Year of Award


Document Type


Degree Type

Doctor of Philosophy (PhD)

Department or School/College

Department of Psychology

Committee Chair

David Schuldberg

Commitee Members

Jennifer Waltz, Bryan Cochran, Allen Szalda-Petree, Cathy Jenni


anhedonia, mindfulness, psychosis, psychotherapy, quality of life, schizophrenia


University of Montana


Mindfulness practice as a treatment intervention has mitigated psychopathological symptoms and improved aspects of quality of life for many individuals. Studies of mindfulness-based training interventions for individuals with Schizophrenia disorders have been limited. These have targeted psychosis only or addressed anxiety co-occurring with schizophrenia; there has not been a mindfulness intervention tailored to particular treatable experience(s) of schizophrenia spectrum disorders. In this exploratory treatment development research, 10 individuals with schizophrenia spectrum disorders were individually trained in a tailored mindfulness intervention. Predictions were that as a result of participating in the intervention, participants would report less distress in relation to positive symptoms, decreased anhedonia and associated distress, and increased quality of life. Also predicted was that for individuals where mindfulness ability improved over sessions, the participant would also report associated clinical improvement on the quantitative outcome measures. These were the Quality of Life Satisfaction and Enjoyment Scale-18 (Q-LES-Q-18), Positive Symptom Experience and Related Distress Questionnaire (PSEARD), portions of the Subjective Experience of Negative Symptoms Scale (SENS), Toronto Mindfulness Scale (TMS), Five-Factor Mindfulness Questionnaire (FFM), and qualitative instruments including the Trainer Mindfulness Rating Form, Life Events Update Form, General Qualitative Measure, and Exit Interview Questionnaire. Participants' qualitative responses as they proceeded through the training were also recorded, analyzed, and referenced to assist in generating and explaining themes and variations of participant experience in training. The goal was to improve the training manual and intervention characteristics for this pilot intervention. Results indicate that 60% of participants evidenced a positive clinical trend across their "linearized" trajectories on the four dependent variables and 70% of participants evidenced a clinically positive trend for reducing anhedonia-related distress. However, for a majority of participants, positive clinical trends did not occur for distress related to positive symptoms, anhedonia symptoms, and quality of life. Analyses also did not suggest any associative relationships between improvement in mindfulness ability and improvement in scores on outcome constructs. The qualitative data led to a conceptual analysis that implicates a changing and more centered self-concept as a candidate for the primary construct through which mindfulness ability can lead to beneficial outcomes.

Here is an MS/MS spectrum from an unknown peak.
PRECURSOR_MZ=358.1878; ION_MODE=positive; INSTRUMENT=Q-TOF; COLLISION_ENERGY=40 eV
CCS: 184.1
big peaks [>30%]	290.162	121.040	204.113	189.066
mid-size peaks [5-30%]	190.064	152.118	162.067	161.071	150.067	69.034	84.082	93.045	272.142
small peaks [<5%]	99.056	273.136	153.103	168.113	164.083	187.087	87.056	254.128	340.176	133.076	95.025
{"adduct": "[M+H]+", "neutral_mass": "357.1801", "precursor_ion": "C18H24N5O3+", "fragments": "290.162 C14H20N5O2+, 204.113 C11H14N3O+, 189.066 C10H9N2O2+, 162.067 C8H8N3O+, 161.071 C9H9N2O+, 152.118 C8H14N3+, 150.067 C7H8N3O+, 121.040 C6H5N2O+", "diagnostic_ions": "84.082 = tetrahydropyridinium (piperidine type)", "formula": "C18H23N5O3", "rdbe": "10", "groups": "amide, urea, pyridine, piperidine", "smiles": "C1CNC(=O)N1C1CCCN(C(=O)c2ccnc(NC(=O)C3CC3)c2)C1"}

© Copyright 2011 Jennifer Leah Miller